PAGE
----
Exclusive Interview: Petar Dundov Set to Release New EP on Music Man Records
'Synchrotonic / Holiday In Singularity' is set for release on July 6
Itʼs been almost two years since Music Man released Petar Dundov‘s third album Sailing Off The Grid on CD and limited 4LP. Heʼs been so busy touring and remixing that after last yearʼs single “Origins/Rise”, the two tracks on this latest EP are only the first two new Dundov tracks since the album. Laced with Petar’s melodic signature sound, his latest release is a must-have for all fans out there.
Ahead of the EP’s release on July 6, XLR8R spoke with Dundov about his lengthy hiatus and how touring feeds his creativity. Snippets of his latest EP are available to stream below.
Over the years, you’ve managed to build a strong relationship with one of the most enduring techno labels out there. From a creative standpoint, do you feel this was a positive for you?
I have been working with many labels in the past, under many aliases – for me it was all part of growing up as musician. I always liked various aspects of electronic music and I never restrained myself in trying different things.
During my earlier years, I learned so much about myself and music in general – and as time progressed I slowly started to focus on a particular sound. Sometime during that period, I met people from Music Man and we started releasing records under my real name. We didn’t know where it is going to lead us; this was 13 years ago and I was still unknown artist – but they believed in my music and this gave me much needed self-confidence to proceed in my inner exploration. I had complete freedom and this was everything I was looking for.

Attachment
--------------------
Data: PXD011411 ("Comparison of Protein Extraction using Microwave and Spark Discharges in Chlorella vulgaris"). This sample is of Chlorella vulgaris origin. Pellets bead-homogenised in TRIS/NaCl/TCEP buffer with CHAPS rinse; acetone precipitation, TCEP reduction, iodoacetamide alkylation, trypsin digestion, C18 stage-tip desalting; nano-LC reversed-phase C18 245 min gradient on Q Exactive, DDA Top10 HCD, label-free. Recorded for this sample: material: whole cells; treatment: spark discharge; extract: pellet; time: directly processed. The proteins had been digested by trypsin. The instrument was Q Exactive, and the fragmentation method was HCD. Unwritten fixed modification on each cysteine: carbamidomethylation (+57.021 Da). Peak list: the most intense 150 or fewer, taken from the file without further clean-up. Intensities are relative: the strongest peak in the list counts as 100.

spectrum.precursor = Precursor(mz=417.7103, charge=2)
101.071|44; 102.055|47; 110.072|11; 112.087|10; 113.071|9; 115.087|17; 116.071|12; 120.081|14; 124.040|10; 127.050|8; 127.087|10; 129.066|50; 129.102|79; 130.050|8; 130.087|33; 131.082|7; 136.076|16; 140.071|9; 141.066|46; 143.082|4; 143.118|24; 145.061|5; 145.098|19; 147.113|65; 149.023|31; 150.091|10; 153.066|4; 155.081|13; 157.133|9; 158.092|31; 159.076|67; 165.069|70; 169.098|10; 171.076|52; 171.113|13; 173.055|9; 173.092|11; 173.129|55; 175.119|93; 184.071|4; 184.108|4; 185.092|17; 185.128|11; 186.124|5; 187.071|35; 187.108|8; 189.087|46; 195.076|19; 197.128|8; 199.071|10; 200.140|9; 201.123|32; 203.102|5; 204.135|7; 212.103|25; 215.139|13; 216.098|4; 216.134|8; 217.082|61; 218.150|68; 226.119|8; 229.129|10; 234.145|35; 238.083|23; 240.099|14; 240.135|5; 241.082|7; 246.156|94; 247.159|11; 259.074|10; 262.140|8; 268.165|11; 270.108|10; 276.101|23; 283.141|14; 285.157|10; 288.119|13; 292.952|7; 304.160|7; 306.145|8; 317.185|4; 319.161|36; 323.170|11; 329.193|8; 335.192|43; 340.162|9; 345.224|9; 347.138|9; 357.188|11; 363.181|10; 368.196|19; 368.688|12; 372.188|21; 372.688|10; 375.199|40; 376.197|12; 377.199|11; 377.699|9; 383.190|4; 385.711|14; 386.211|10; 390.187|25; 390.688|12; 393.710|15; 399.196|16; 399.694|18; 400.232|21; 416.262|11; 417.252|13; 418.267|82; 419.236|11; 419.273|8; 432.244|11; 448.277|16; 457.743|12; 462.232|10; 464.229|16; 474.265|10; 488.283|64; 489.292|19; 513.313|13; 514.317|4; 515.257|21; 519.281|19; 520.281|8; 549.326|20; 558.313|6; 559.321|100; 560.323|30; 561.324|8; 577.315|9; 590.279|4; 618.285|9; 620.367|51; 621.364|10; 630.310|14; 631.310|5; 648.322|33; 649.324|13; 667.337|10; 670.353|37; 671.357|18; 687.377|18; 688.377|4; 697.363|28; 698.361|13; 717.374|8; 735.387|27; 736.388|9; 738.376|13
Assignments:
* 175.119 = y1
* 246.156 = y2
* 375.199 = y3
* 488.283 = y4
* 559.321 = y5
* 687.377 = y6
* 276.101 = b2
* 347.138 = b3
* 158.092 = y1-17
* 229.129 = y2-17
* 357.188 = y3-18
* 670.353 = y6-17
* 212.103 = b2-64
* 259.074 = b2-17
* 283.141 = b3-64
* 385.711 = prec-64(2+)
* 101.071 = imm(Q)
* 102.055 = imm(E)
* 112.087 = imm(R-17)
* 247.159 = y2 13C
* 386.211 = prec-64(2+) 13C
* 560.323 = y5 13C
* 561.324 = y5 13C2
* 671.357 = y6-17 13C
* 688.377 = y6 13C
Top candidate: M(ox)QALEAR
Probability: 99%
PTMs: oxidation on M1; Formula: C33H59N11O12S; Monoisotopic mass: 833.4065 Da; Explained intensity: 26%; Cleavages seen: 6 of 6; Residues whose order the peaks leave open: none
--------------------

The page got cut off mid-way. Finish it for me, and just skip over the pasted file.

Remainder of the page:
For me the most important thing was to be able to stay in studio working late hours, focusing on writing good songs, knowing that after it was done, it would find its way to the audience. The label is the bridge between musicians and the listeners, and having one place where they can find you makes it all easier to follow.
Over recent years, your touring schedule has restricted your output to only one solo EP in two years. Is playing live or DJing something that restricts or feeds your creativity in the studio?
I’ve been constantly on the road for the past two years, playing live or DJing. I did two albums in two years and practically jumped from one tour to another. I did discuss with my publisher as to whether we should do so many releases in quick succession, but I just wanted to put this songs out as they were part of same opus.
Last year I was forced to start to think how to find a way to manage my studio sessions because time became so fragmented. Being able to perform good shows is very important and usually on a trip home I have all this energy from people and my mind starts firing like crazy. I quickly write couple of phrases on my laptop and that is enough for me for to be able to continue where I left off. I have a collection of compositions for the next album but the production process is lengthy because I tend to use complex arrangements. I decided to slow things down with shows to be able to finish the album. In the mean time I did lots of remixes because I could do those in a couple of days during week.
Is there a relationship (sounds, composition or process-wise) between LPs and EPs or do you see them as two completely independent entities?
There is an overlap but these two formats have steadily been becoming more independent for a number of reasons. Firstly, we tend to release albums with a couple of songs that we could repress as separate singles. That is all over now with the introduction of digital distribution. What makes more sense is to take songs from the album and have couple of artists to remix them and then release it as 12″. When I am doing EPs I try to think how it will sound in a club or a radio. In this way, songs for singles need to have at least some compatibility with the current stream of music that DJs are playing, otherwise they were not be able to introduce them in their mixes. As a consequence of this, for albums, it is not necessary anymore to structure them around singles. Format gained more space for more narrative, stories could develop a deeper meaning. In a way, this is a positive change.
A / 1. Synchrotonic
B / 2. Holiday In Singularity